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New JDBC SQL/XML Features Improve XML Data Handling

One of the most noteworthy updates to JDBC 4 is the support for the XML data type, which improves XML data handling and reduces development time.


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he new version of the Java Database Connectivity API (JDBC 4) is getting a major face-lift with many great new features. Perhaps the most important update is the support for the XML data type, defined by the SQL 2003 standard. While storing XML in the database and having your application make updates to it isn't anything new, this is the first time that JDBC offers a mapping interface (java.sql.SQLXML) to support the SQL/XML database data type. Of course other interfaces, such as java.sql.Connection and java.sql.ResultSet, were updated as well to reflect this new addition.

Before the XML data type was introduced with the SQL 2003 standard, developers had to store XML as BLOB, CLOB, or TEXT types. Today, many database vendors already support the XML type as part of their products, but prior to JDBC 4, Java applications still had to do conversions between the XML data type on the database side and the types supported by JDBC. The new JDBC interfaces define Java native bindings for XML, thus making the handling of any database XML data easier and more efficient.

This article covers how to store and retrieve the XML data type with the new JDBC interfaces, and then drills down into source code examples for demonstration.



Storing and Retrieving XML Data
In order to store XML data to an XML type column in a table, you first call java.sql.Connection.createSQLXML(). You get back an instance of the newly introduced type, java.sql.SQLXML. You then have to add the XML data to the SQLXML object by calling either setOutputStream(), setCharacterStream(), or simply setString(String xml). Note that this functionality is very similar to the support of BLOB and CLOB types.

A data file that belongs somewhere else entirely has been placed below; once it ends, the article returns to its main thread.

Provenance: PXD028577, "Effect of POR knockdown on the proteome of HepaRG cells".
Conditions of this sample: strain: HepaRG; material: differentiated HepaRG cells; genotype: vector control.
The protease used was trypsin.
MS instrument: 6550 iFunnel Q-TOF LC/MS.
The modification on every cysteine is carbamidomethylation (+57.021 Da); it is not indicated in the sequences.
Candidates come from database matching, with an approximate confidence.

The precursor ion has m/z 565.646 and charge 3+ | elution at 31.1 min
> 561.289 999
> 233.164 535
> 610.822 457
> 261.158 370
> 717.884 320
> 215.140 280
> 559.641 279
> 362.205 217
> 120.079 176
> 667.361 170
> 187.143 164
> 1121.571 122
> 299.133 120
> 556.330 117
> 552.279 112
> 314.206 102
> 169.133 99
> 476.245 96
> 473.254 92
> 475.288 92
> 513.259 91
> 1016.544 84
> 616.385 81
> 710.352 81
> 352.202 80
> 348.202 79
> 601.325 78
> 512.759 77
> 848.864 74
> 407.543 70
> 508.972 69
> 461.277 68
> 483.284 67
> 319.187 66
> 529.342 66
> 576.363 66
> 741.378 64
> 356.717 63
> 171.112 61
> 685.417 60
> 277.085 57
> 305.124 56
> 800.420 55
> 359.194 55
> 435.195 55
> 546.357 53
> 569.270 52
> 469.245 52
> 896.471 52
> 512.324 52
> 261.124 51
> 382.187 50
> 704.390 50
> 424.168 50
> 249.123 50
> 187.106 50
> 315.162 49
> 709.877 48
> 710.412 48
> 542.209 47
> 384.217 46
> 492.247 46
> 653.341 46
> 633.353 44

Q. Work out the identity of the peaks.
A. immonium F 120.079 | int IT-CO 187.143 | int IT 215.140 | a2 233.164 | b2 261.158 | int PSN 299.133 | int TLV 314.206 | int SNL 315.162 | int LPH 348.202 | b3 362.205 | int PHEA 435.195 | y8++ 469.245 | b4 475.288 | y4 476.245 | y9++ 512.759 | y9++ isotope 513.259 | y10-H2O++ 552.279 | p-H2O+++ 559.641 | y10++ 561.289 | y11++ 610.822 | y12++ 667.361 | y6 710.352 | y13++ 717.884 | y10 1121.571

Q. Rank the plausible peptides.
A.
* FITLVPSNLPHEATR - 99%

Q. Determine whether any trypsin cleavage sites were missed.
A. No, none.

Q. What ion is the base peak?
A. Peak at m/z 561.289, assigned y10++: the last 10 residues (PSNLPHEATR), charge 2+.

One of the key features of the new API is that you can also call setResult(Class resultClass) on java.sql.SQLXML and get back an instance of a class that implements javax.xml.transform.Result, which includes DOMResult, JAXBResult, and SAXResult among others. In other words, without any conversions you can simply:

  1. Take your XML.
  2. Create a DOMResult off it.
  3. Set DOMResult to your java.sql.SQLXML object.
  4. Directly store your XML into a database column by binding it to java.sql.Statement.

In order to retrieve the SQLXML type from java.sql.ResultSet, you would simply call getSQLXML by indicating the column name or index, as you would for any type. You then can retrieve the actual XML data from java.io.InputStream, java.io.Reader, or the plain old String by calling getBinaryStream(), getCharacterStream(), or getString(), respectively on the java.sql.SQLXML instance retrieved from ResultSet. Similarly to storing XML, you can also call getSource(Class sourceClass) on the SQLXML instance and thus be able to directly access the XML data from any class that implements javax.xml.transform.Source.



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